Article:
Wednesday, September 07, 2011

Christiansen and Nelson at Stremmel Gallery

Stremmel Gallery
1400 South Virginia Street

Reception for the Artists: Thursday, September 8, 5:30-7:30pm

Stremmel Gallery is pleased to announce an exhibition of recent painting and sculpture by John Randall Nelson and Bryan Christiansen. The exhibition opens with a reception for the artists on Thursday, September 8 from 5:30 - 7:30pm and will remain in the gallery through October 8, 2011.

John Randall Nelson emerged in the mid-’90s as a painter and sculptor known for taking simple, bold, instantly recognizable images of everyday symbols and imbuing them with a sense of theatre. Embracing the concept of artist as storyteller, Nelson is a chronicler of contemporary culture, his symbolic amalgamations forming an intuitive sense of the besieged, “over communicated, how-to” society in which we live. His paintings often consist of a central image superimposed over a collage of symbols and text (anything from art criticism to nursery rhymes). Daily life is represented through select bits and pieces carefully plucked, placed, layered, painted, sanded and repainted. Nelson’s persistent, almost obsessive editing and rearrangement of these pieces allow viewers to uncover the grammar of his private language. Through the constant reworking of the surface and the rearranging of form, the process of discovery and creation comes to the forefront of Nelson’s canvases. His paintings are narrative in two ways: They encourage viewers to invent their own stories based on the images and messages used, but they also present the “story” of their own creation, inviting the experience of a restless and somewhat anxious journey of the art-making process.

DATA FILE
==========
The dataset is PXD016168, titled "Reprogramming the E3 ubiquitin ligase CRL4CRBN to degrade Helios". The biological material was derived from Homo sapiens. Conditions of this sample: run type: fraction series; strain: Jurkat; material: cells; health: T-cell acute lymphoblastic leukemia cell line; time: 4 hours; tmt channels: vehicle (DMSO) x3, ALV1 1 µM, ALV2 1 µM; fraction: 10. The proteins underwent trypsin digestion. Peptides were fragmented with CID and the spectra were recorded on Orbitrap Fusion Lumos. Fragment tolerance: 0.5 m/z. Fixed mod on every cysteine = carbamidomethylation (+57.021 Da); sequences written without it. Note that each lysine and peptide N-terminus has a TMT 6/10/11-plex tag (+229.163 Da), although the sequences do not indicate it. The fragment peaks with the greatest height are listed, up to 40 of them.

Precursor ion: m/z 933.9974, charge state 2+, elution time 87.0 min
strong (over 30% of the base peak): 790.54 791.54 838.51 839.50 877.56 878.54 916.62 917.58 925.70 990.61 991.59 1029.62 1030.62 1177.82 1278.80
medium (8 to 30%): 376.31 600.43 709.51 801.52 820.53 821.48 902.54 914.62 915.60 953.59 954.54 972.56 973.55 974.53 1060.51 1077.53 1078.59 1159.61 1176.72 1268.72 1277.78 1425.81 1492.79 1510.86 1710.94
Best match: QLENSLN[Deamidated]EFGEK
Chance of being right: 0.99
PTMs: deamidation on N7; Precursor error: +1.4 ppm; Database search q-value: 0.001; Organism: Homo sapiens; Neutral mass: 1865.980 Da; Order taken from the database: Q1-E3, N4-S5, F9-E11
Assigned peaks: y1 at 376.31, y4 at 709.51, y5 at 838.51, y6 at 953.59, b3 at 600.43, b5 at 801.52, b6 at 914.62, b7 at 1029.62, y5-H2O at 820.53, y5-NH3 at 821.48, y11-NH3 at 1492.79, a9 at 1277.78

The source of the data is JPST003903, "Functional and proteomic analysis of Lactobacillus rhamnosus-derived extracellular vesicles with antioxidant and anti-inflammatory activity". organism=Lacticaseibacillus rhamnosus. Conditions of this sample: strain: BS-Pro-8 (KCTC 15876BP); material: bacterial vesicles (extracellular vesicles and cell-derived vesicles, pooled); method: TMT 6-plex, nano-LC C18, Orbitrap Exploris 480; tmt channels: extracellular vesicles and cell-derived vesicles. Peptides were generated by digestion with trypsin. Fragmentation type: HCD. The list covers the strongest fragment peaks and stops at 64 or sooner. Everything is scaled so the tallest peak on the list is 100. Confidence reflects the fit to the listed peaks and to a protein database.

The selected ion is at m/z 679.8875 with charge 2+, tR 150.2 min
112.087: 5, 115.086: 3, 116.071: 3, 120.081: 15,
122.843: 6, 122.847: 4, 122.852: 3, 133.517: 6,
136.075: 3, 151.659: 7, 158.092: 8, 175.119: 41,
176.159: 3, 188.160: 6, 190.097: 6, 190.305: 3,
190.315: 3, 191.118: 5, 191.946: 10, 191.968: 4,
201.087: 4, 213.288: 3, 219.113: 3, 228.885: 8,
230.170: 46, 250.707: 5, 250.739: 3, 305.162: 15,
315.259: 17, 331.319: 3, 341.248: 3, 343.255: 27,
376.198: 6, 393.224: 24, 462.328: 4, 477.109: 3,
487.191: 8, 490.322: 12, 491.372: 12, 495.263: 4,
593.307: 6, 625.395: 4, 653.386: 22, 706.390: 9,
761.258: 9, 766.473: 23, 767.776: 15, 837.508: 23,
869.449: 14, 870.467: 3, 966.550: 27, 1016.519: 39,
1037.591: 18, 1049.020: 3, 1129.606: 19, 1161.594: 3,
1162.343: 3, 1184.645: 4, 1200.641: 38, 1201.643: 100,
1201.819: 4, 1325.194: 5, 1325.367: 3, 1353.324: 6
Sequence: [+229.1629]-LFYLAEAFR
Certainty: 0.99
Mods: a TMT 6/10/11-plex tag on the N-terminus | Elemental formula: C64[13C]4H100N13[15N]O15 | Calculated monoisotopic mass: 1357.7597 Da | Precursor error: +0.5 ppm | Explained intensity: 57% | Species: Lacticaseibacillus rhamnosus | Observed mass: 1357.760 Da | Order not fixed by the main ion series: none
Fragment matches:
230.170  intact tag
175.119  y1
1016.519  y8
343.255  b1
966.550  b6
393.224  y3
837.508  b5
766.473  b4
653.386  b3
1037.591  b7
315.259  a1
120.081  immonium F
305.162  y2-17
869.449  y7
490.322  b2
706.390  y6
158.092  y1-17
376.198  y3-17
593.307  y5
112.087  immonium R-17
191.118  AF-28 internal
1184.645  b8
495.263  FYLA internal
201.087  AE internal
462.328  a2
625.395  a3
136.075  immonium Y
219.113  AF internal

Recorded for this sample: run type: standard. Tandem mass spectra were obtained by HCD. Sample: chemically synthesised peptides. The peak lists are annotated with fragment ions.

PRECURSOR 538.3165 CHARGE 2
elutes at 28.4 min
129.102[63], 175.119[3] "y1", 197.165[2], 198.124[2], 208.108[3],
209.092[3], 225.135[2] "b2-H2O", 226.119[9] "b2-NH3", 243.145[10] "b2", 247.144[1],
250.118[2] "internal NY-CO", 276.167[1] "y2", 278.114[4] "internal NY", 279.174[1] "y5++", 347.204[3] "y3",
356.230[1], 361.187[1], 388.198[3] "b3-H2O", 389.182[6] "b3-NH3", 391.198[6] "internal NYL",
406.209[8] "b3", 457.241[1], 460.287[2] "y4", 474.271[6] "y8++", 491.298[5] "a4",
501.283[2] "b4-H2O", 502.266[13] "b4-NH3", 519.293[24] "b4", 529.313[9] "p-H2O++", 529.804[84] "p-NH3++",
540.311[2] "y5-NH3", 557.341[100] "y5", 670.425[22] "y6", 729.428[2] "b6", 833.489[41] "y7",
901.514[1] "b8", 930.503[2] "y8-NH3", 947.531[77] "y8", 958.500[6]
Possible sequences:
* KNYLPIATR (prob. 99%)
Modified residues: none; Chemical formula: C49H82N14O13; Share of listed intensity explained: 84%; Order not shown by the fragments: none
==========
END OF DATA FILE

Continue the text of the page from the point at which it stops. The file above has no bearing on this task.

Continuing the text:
Bryan Christiansen creates life-sized contemporary sculpture that challenges conventional notions of rural life, home, the rituals of the hunting tradition, and the innocence of childhood. Discarded household furniture found in neglected urban areas becomes assemblage that stands in for the trophies, antler mounts, and pelts often prized by hunters. Christiansen's work recalls the gritty, discarded object sculpture of 1950s assemblage artists Bruce Conner and Ed Kienholz. However, unlike these artists interested in probing the passage of time, death, and decay,
Christiansen reconstructs exquisitely crafted works that feature exposed hand-stitchery and floral fabrics. This process of assembling has more to do with making sense of life than decoding death. Christiansen's sculptures take the form of trophies, physical triumphs of the present over the past and the strength to confront some of life's most challenging contradictions. Raised in a small log cabin in the Black Hills of South Dakota, his childhood was influenced by activities associated with rustic, agrarian living: absorbing nature, communing with wildlife, and learning to hunt. These activities, alongside the turbulent and complex development of his family's domestic life, are what led Christiansen to art as a way of wrestling with the conflicting realities of his past.

To set up a private tour of the gallery and works by the artists, please call Stremmel Gallery 775.786.0558 or visit Gallery hours are Monday through Friday, 9am - 5:30pm, and Saturday, 10am - 3pm.

[text, images from the gallery's press release]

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